I discovered the 1977 horror movie The Sentinel on late night tv as a teenager of the 90s. With its mix of ghosts and strangeness—like the birthday party for a cat—I was hooked. By the time I saw The Sentinel, I was already a fan of Rosemary’s Baby and the 1930s movie Freaks, so, when the movie ended with the heroine being forced into the role of the sentinel after being groomed for it like Rosemary as the mother of the anti-christ along with actors with deformities crowding the halls as the denizons of Hell, I knew that this movie would be a personal favorite. Over the years, I have revisited The Sentinel, and I always enjoy its quirkiness and creepiness.
Researching trivia on the movie, I was surprised to learn that it was fraught with problems. The story’s writer, Jeffrey Konvitz, did not like the director, Michael Winner, or what Winner did with the casting or film. Konvitz commented that Winner was “too pedestrian a director” to make the film a good horror movie like The Omen and called him an egomaniacal maniac in a bluray commentary. Konvitz did not like that the protagonist looked different than the protagonist from his story, and he would have cast an unknown in the part who looked more like the story’s character.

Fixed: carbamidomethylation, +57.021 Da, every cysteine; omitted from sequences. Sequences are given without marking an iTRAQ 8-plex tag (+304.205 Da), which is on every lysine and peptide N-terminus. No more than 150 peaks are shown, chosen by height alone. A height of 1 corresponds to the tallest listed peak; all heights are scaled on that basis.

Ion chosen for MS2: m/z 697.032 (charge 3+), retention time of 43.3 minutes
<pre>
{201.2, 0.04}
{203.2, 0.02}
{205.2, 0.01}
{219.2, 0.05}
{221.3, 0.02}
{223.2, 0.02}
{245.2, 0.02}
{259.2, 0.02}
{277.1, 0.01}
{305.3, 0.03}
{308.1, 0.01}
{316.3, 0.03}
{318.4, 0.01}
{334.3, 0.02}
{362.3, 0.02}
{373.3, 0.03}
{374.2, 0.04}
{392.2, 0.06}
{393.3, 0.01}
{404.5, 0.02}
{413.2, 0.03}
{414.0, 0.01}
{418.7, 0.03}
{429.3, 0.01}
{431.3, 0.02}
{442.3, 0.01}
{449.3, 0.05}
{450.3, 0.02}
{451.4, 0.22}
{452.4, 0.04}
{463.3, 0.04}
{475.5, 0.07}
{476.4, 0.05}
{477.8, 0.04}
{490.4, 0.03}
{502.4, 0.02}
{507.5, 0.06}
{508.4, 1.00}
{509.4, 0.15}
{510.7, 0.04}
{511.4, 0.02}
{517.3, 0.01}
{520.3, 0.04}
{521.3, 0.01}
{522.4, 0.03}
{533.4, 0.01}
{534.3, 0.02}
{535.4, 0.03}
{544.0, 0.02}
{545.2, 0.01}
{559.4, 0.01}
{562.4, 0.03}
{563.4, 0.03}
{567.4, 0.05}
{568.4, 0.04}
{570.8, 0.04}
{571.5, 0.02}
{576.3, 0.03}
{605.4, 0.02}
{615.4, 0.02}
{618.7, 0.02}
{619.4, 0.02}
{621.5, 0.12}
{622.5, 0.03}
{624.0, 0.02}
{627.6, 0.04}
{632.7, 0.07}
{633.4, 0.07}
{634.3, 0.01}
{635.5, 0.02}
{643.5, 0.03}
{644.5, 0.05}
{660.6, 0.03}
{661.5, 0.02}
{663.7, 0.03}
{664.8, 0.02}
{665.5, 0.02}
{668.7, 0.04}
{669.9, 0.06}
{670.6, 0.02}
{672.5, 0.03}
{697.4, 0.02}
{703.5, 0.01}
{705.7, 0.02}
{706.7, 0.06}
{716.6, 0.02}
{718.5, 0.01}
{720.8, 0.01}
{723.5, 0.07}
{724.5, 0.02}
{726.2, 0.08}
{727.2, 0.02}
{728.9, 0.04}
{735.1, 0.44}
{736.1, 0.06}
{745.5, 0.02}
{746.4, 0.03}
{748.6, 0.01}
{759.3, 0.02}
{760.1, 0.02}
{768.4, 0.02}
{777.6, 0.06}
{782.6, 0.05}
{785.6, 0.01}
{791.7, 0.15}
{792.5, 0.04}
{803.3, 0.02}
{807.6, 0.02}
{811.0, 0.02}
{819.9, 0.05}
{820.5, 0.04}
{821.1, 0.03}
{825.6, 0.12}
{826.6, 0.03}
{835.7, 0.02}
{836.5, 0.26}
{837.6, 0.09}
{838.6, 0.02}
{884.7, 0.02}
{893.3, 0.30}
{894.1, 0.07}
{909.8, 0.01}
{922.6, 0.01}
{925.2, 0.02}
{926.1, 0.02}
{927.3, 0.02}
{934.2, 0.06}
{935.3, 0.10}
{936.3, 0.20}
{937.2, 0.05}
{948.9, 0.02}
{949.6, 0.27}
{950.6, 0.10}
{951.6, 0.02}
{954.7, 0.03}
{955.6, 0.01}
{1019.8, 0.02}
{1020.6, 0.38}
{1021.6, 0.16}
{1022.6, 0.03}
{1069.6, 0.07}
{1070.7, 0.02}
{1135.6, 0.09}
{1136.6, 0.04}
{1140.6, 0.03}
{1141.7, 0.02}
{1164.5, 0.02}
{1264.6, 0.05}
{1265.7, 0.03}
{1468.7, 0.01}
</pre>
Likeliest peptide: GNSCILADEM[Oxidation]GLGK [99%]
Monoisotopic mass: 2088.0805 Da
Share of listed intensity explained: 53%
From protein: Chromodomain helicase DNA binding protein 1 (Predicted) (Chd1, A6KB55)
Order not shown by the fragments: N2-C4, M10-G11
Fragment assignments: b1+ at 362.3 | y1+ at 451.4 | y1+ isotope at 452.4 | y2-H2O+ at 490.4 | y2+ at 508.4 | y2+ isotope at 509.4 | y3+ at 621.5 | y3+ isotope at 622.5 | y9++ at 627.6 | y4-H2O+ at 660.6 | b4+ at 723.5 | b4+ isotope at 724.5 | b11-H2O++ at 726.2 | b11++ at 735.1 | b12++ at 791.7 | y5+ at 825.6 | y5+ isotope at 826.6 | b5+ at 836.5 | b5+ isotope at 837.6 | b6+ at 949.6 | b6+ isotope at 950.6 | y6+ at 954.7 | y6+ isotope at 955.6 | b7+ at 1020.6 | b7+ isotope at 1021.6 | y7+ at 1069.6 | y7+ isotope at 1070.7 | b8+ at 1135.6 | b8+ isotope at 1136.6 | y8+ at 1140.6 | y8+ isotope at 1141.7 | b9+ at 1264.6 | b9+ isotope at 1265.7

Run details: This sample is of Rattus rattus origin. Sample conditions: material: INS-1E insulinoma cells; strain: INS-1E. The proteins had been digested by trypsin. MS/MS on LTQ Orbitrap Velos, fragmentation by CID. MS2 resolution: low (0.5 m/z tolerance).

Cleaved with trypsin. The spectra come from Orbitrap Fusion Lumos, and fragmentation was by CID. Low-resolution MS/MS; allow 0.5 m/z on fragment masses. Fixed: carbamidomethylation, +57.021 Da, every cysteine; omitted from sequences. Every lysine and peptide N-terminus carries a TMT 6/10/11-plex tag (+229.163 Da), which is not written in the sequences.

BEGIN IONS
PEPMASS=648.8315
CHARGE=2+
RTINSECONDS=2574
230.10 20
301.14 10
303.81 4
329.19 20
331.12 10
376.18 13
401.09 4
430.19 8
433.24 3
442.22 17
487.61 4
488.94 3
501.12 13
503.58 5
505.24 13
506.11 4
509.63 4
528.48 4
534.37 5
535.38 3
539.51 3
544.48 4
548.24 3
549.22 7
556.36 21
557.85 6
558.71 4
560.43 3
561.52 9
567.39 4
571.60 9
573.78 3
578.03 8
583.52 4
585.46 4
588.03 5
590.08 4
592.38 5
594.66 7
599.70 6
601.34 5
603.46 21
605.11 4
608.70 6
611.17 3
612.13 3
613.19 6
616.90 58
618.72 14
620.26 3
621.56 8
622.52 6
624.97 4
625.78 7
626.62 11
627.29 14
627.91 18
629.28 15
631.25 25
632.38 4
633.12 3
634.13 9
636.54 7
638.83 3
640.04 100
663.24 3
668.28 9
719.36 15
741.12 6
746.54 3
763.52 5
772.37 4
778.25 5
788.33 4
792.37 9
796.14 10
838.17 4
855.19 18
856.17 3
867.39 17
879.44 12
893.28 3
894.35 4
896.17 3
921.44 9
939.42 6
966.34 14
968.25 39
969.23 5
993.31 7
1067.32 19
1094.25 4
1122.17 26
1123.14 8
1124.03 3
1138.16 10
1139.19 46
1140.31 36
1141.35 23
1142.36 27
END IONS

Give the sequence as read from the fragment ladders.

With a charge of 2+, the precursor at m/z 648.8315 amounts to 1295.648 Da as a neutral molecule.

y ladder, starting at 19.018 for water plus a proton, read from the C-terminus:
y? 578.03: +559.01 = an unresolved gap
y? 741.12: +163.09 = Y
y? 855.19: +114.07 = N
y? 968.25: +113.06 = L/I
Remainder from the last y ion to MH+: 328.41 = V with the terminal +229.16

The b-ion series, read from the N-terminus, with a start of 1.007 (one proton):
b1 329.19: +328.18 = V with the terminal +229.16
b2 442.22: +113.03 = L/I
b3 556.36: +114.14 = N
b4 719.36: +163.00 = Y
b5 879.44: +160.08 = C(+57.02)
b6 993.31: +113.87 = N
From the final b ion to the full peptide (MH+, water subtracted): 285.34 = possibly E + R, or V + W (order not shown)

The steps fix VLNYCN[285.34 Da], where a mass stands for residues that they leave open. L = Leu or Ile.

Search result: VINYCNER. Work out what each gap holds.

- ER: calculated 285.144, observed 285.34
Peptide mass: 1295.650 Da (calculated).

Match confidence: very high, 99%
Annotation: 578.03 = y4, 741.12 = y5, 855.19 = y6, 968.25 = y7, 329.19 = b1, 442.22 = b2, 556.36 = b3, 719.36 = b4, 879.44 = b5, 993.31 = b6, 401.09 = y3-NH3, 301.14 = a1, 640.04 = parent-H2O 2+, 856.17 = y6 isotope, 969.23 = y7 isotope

Winner himself was not happy with the casting. He originally wanted Martin Sheen to play the male lead, but he was told that Sheen was a “tv name,” so he could not cast him. The producer wanted Chris Sarandon because he had recently been nominated for an Oscar.
For how much I love this movie, I was also surprised to find out that it is not a popular film. In fact, most people hate it.
Despite its problems, The Sentinel tells a great ghost story with that slower pace common of 70s movies that builds toward a creepy ending.
Winner, Michael. The Sentinel, Universal Pictures, 1977.
Behind-the-scenes facts from IMDb Trivia: The Sentinel (1977).